First lady Michelle Obama arrived in Florida on Monday to meet with local community leaders and tourism officials. The Panhandle city recently opened a new international airport to draw additional tourists to the area, but the oil spill has kept many away — even though pollution on local beaches has been minor so far.


The former federal prosecutor who now heads the government agency that oversees offshore drilling says he is not afraid to fine lawbreaking oil companies or even put some executives in jail. But Michael Bromwich says he is not an anti-drilling zealot and will probably take actions that upset both industry groups and those who oppose drilling in the Gulf of Mexico and other sites. Bromwich says he comes at the matter straight down the middle. He spoke with The Associated Press in his first interview since being sworn in last month as head of the Bureau of Ocean Energy Management, Regulation and Enforcement — formerly the Minerals Management Service.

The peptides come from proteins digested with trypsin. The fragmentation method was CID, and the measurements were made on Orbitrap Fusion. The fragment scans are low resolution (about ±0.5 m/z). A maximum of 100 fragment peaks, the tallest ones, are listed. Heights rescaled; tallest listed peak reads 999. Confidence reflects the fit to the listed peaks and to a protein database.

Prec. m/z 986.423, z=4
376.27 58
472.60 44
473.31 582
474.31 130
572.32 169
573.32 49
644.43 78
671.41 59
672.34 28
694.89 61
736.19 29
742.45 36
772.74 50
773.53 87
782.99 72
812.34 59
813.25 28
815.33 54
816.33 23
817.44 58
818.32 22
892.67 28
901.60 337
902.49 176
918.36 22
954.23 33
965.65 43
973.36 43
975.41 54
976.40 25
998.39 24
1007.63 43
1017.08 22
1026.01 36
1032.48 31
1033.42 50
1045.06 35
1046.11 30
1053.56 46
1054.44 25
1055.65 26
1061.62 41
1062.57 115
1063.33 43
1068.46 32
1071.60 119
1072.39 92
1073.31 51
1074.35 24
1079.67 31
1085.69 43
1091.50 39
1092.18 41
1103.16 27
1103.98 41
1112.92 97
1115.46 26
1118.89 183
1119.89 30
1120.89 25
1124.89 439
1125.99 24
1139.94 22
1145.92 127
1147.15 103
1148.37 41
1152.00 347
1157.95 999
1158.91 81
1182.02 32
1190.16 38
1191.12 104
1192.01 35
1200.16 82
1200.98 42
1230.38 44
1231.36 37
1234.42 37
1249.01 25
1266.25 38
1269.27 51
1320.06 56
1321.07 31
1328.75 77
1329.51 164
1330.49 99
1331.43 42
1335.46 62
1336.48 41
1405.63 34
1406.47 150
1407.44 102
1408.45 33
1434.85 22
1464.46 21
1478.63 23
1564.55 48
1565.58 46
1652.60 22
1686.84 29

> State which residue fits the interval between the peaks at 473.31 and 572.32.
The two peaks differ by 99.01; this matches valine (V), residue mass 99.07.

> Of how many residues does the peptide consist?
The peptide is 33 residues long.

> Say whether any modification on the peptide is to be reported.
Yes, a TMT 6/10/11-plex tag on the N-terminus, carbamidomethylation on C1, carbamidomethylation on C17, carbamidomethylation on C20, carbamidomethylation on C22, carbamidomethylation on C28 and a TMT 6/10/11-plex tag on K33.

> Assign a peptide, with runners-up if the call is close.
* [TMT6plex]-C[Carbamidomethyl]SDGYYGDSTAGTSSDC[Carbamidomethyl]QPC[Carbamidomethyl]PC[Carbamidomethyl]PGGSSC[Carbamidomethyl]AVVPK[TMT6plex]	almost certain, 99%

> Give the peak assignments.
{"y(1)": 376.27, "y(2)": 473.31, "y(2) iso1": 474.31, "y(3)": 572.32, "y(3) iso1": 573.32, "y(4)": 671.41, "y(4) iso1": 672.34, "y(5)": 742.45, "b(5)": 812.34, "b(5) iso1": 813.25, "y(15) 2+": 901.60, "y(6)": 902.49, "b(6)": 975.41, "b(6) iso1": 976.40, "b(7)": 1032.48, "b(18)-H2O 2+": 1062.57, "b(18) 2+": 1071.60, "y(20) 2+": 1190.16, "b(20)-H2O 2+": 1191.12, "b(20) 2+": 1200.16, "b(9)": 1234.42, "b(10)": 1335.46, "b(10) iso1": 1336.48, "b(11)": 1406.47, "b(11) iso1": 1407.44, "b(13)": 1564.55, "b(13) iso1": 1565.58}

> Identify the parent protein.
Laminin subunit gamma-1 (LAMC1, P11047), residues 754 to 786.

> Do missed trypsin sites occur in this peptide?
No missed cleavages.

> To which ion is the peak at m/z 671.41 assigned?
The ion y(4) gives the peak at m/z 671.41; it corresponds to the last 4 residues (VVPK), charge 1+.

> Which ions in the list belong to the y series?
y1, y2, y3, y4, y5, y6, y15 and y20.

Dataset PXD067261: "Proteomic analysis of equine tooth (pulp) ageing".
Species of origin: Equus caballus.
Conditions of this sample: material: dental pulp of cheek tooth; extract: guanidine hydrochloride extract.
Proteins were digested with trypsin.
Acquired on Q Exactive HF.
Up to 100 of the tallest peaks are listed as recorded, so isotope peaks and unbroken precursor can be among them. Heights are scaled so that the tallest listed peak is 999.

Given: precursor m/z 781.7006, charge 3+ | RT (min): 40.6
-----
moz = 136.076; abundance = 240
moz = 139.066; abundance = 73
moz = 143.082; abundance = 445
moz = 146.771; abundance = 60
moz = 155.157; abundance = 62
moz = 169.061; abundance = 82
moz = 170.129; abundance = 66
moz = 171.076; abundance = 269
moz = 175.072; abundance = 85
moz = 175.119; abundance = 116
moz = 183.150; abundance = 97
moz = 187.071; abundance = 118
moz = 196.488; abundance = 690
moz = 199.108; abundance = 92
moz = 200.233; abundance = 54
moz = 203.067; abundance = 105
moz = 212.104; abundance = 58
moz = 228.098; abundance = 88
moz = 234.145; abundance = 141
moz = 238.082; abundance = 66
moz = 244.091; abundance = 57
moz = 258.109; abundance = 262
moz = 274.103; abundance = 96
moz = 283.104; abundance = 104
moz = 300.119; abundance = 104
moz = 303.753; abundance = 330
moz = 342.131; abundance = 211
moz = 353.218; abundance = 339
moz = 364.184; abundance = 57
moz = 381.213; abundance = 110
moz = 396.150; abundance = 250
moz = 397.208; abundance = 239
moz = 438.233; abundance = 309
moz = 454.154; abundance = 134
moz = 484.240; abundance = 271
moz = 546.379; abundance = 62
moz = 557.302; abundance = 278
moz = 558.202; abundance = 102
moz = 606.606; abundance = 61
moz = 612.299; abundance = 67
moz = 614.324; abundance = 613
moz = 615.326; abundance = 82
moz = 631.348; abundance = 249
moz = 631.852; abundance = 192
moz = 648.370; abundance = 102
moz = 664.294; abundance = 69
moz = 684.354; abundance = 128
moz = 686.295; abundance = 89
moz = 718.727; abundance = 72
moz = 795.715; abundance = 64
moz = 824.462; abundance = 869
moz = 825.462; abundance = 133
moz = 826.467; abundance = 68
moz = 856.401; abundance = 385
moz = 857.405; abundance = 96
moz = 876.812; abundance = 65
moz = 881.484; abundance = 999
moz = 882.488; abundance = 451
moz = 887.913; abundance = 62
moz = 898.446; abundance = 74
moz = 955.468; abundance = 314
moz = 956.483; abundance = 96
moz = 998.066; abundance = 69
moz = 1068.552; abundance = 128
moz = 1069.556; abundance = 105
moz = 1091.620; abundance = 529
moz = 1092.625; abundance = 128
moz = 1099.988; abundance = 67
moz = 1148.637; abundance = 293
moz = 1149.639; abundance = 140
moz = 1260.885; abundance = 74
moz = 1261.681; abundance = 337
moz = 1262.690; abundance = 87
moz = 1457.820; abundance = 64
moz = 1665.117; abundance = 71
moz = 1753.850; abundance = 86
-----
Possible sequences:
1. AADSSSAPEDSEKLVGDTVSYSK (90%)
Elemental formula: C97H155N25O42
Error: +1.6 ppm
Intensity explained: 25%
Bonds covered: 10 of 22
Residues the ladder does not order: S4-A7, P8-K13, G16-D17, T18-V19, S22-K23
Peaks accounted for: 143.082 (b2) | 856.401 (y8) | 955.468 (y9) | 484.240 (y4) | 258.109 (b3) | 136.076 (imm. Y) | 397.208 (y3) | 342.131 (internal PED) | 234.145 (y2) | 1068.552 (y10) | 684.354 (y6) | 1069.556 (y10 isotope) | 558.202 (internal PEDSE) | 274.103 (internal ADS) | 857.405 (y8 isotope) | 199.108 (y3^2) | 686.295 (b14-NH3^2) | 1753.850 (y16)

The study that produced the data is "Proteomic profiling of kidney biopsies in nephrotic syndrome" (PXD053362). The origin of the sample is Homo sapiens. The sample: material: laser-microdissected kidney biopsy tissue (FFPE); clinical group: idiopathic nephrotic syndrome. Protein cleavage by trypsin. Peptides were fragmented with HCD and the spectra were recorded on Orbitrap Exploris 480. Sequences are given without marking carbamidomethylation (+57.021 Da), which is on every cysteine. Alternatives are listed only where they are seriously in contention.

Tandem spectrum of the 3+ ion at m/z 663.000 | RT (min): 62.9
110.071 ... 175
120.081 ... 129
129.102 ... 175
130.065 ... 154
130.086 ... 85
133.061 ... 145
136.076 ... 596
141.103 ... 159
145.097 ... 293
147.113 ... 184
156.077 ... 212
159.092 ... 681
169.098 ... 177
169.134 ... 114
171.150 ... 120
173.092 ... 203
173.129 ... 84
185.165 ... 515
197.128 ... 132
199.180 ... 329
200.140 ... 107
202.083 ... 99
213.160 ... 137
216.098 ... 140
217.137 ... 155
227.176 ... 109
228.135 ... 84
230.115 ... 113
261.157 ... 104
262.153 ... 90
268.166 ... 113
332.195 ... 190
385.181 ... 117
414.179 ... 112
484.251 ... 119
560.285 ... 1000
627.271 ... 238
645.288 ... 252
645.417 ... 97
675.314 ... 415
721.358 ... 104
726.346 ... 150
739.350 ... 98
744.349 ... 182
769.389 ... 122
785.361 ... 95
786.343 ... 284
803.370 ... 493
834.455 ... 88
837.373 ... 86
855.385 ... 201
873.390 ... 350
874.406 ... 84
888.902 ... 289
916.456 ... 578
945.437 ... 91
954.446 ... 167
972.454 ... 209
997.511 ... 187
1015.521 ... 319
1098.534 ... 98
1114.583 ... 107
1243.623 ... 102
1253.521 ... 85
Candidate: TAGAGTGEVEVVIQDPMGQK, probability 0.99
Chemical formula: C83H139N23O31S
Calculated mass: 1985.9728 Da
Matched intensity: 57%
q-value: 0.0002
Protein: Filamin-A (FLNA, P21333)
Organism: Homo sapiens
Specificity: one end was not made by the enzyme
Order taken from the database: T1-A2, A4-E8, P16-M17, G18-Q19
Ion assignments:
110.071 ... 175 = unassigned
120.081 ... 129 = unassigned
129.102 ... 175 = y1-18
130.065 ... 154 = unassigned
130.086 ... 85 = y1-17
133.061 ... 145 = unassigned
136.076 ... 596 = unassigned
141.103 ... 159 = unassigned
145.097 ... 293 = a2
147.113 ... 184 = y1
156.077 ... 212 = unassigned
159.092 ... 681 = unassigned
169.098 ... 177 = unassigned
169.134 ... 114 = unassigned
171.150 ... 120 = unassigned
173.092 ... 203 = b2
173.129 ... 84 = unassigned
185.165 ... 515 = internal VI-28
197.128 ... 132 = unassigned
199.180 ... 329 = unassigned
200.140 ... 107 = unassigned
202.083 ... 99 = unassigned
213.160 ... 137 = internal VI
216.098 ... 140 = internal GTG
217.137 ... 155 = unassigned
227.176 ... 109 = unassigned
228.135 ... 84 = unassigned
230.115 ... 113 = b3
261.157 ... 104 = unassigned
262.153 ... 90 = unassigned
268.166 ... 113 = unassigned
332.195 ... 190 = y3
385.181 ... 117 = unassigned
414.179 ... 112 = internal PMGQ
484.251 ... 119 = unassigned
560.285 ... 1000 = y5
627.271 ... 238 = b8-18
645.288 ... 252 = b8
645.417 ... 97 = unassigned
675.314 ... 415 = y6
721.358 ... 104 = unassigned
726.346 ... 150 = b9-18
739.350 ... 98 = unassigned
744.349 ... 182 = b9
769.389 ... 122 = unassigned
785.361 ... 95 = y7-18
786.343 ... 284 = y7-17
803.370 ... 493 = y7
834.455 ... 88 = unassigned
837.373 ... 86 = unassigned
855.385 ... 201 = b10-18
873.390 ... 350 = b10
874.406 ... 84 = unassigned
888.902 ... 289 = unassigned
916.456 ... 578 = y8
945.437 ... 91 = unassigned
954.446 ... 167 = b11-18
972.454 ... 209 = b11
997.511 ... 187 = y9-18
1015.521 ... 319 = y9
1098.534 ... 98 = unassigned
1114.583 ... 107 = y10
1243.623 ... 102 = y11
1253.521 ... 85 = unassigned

The head of the $20 billion oil spill compensation fund says individuals filing claims will soon begin receiving six-month emergency checks instead of monthly payments. Appearing in Pensacola Beach on Monday, fund administrator Kenneth Feinberg said the company will start paying individuals in six-month payments in the next couple of weeks. Feinberg also said there’s no reason for individuals affected by the massive Gulf of Mexico spill to file lawsuits — at least not yet. Feinberg urged claimants to see how much he’d be able to pay them for before suing.